Fractional Concept – Business Ownership Example with 4 Weeks of Chartering and 75% Bank Financing
In this example you establish a business entity to own your share or shares in the LLC that owns your yacht. As a business investment, you can deduct 100% of your share of the annual operating expenses, the interest on the loan, plus 10% annual depreciation of the total investment. In this example, the entire yacht is purchased for $5M. Your 10% share costs $500,000 and you put 25% or $125,000 down and finance the balance at 6% interest only. The yacht will charter for $40,000 weekly. With each 10% share 4 weeks of use per year are allocated. The total operating expenses for the entire yacht are estimated at $400,000 annually or $40,000 for each 10% share. In this example, you decide to sell your share at the end of year seven for $470,000.
|Your 10% Interest Investment||$500,000|
|Your Cash Down Payment (25%)||-$125,000|
|75% Financing @ 6% interest only||$375,000|
|Your Depreciation Tax Basis||$500,000|
|Charter Income (4 weeks @ $40,000)||$160,000|
|Less: Charter Broker Commissions||-$32,000|
|Net: Charter Income||$128,000|
|Expenses Annually (Deductible)|
|10% Share of Operating Expenses||$40,000|
|6% Loan Interest on $375,000||$22,500|
|10% Annual Depreciation||-$50,000|
|Net Taxable Income||$15,500|
The net taxable income is decreased by the depreciation amount which is paper loss only for income tax purposes.
There are many advantages for you to establish a business ownership program. One is the liability and the second is the tax advantage. 100% of your share of the annual operating expenses plus the annual depreciation, plus the interest on the loan are all deductible for income tax purposes for each year of ownership.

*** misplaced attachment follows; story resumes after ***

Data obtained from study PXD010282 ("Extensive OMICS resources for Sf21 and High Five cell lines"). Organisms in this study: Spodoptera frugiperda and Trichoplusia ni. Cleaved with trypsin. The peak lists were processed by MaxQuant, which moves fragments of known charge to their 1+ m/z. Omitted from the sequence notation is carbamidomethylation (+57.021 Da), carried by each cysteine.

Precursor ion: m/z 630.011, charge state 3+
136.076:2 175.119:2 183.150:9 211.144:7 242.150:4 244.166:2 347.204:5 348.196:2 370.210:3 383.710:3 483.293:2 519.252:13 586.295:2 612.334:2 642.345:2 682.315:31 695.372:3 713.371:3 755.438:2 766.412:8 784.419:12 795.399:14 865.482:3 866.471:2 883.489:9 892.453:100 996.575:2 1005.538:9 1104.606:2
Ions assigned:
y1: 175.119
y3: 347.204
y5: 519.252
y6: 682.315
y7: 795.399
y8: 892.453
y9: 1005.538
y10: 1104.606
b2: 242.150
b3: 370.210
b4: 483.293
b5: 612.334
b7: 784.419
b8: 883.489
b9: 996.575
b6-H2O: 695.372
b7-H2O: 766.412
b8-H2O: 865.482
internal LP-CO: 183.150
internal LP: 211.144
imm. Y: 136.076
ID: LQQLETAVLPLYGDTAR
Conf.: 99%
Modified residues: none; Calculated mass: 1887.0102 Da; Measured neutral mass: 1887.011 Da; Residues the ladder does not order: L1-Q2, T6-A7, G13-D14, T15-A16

|Net Charter Income||$128,000|
|10% Share of Operating Expenses||-$40,000|
|6% Loan Interest||-$22,500|
|Total Cash Expenses||-$62,500|
|Actual Cash Income||$65,500|
|Cash IncomeInitial Investment||$65,500$125,000||=||52.4% Return on Investment|
From a purely cash return on cash invested standpoint the return is 52.4%. This assumes a net charter income of $128,000. In the unlikely event you fail to charter one, or even two, of your four weeks you would still realize a positive cash return. Although a smaller return, the benefit would be increased because in that year the business might show a tax loss, which would lower your overall taxes.
|Assume Future Sale in our Example:|
|Future Sale Price||$470,000|
|Payoff Existing Loan||– 375,000|
|Your Proceeds from Sale||$ 95,000|
Since you will owe about half this amount in capital gains taxes, based on the depreciated cost of your yacht, this may not seem like a lot. But remember, you’ve had a positive cash flow of over $65,000 EVERY year and have only been taxed on about $15,000 each year.
(Individuals should review this information with their personal accountant and attorney.)